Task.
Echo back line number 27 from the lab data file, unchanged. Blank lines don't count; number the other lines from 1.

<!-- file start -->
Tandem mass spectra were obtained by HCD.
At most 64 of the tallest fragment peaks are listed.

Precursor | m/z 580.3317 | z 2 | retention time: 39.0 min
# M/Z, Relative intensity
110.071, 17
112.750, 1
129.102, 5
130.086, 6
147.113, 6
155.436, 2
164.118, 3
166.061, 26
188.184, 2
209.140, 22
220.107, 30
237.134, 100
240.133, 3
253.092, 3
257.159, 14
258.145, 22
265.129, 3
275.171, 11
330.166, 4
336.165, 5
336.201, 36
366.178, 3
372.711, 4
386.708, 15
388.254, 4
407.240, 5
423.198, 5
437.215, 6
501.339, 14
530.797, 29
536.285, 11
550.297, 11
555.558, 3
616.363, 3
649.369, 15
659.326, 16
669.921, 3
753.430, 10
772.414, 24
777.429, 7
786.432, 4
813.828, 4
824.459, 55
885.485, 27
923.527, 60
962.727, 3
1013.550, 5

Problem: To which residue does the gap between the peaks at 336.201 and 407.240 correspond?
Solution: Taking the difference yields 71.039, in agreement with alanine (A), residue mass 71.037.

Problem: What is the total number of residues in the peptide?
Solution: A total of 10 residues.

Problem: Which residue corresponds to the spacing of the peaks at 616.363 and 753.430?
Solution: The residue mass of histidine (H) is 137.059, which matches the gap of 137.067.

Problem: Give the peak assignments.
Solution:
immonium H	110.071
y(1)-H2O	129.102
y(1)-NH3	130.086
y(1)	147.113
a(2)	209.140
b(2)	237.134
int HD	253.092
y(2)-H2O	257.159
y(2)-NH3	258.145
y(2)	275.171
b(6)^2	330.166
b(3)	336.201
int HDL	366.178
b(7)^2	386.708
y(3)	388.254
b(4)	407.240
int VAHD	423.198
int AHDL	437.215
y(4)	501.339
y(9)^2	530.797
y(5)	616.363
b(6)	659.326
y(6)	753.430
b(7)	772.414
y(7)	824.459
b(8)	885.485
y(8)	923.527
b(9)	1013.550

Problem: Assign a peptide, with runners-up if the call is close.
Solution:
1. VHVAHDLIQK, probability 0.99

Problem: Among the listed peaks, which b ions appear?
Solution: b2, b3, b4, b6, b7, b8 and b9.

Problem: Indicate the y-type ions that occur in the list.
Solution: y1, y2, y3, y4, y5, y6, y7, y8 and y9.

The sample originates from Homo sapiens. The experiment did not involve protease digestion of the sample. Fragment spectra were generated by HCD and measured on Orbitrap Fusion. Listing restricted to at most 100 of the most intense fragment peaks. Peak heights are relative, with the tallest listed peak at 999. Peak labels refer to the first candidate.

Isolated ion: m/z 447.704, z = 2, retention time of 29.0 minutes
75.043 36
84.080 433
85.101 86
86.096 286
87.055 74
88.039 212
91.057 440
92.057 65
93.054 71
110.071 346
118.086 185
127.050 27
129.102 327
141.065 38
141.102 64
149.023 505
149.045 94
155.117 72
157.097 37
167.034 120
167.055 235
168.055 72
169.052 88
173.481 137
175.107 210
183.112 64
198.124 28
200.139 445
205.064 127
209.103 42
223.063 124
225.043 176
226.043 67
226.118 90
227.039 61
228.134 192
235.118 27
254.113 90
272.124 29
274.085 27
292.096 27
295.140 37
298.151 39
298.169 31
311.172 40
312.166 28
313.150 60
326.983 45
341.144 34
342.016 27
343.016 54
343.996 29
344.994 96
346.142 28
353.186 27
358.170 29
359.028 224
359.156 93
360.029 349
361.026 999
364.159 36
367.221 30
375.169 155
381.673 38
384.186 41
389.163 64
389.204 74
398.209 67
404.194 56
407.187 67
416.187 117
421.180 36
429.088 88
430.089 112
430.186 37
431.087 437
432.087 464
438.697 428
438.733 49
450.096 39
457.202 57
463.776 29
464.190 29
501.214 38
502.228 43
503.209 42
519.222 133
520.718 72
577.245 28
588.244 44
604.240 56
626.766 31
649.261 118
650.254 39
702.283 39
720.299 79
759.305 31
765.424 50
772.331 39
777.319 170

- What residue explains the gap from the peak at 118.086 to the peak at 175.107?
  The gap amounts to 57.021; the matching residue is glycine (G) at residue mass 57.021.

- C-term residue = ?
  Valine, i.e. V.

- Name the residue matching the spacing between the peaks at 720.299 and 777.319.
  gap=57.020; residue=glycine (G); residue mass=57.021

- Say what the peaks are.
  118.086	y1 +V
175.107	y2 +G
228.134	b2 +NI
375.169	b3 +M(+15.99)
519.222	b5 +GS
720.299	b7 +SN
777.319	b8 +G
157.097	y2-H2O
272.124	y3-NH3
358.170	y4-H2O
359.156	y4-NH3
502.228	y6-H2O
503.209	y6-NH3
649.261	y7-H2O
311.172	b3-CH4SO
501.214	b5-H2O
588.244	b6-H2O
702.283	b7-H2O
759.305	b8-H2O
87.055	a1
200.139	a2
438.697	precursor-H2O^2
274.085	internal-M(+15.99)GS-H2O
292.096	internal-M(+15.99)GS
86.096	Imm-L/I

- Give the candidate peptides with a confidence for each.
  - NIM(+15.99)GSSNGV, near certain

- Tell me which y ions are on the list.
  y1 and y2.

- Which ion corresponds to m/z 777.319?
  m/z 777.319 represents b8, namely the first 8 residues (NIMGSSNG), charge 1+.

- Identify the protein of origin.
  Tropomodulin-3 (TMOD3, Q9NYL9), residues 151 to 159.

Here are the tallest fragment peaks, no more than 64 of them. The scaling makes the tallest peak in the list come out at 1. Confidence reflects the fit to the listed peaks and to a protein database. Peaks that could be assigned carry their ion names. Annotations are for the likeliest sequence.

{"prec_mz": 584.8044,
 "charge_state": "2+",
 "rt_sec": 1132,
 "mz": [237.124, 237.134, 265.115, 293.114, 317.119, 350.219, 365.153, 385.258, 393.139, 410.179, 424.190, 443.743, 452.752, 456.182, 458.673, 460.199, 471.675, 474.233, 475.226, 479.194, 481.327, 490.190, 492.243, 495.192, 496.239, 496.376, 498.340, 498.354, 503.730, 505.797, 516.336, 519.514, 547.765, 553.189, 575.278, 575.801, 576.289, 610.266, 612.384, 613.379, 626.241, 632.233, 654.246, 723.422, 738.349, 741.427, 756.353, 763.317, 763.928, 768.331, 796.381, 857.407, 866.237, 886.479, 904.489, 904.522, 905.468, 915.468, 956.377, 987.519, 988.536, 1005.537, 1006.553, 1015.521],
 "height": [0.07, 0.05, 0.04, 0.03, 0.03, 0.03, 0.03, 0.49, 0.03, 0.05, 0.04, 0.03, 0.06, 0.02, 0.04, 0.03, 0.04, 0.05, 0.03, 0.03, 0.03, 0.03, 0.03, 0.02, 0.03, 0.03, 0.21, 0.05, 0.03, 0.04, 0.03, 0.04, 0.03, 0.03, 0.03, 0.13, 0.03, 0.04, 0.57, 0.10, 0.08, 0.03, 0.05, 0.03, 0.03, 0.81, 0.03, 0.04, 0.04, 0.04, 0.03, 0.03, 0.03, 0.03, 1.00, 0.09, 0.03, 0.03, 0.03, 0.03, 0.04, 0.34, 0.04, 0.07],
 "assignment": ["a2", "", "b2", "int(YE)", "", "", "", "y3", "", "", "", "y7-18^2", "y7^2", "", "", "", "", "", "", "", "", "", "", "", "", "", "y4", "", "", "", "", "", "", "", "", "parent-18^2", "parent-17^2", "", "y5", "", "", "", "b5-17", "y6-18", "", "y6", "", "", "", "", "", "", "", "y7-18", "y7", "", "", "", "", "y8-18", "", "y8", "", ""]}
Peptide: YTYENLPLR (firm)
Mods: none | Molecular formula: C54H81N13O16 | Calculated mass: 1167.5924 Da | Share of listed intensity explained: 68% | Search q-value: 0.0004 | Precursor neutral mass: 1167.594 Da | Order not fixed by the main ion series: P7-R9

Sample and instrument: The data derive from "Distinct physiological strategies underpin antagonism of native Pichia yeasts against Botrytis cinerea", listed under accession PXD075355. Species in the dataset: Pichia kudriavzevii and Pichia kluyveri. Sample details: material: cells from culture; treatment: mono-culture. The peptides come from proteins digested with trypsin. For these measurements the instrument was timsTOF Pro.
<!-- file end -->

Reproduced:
372.711, 4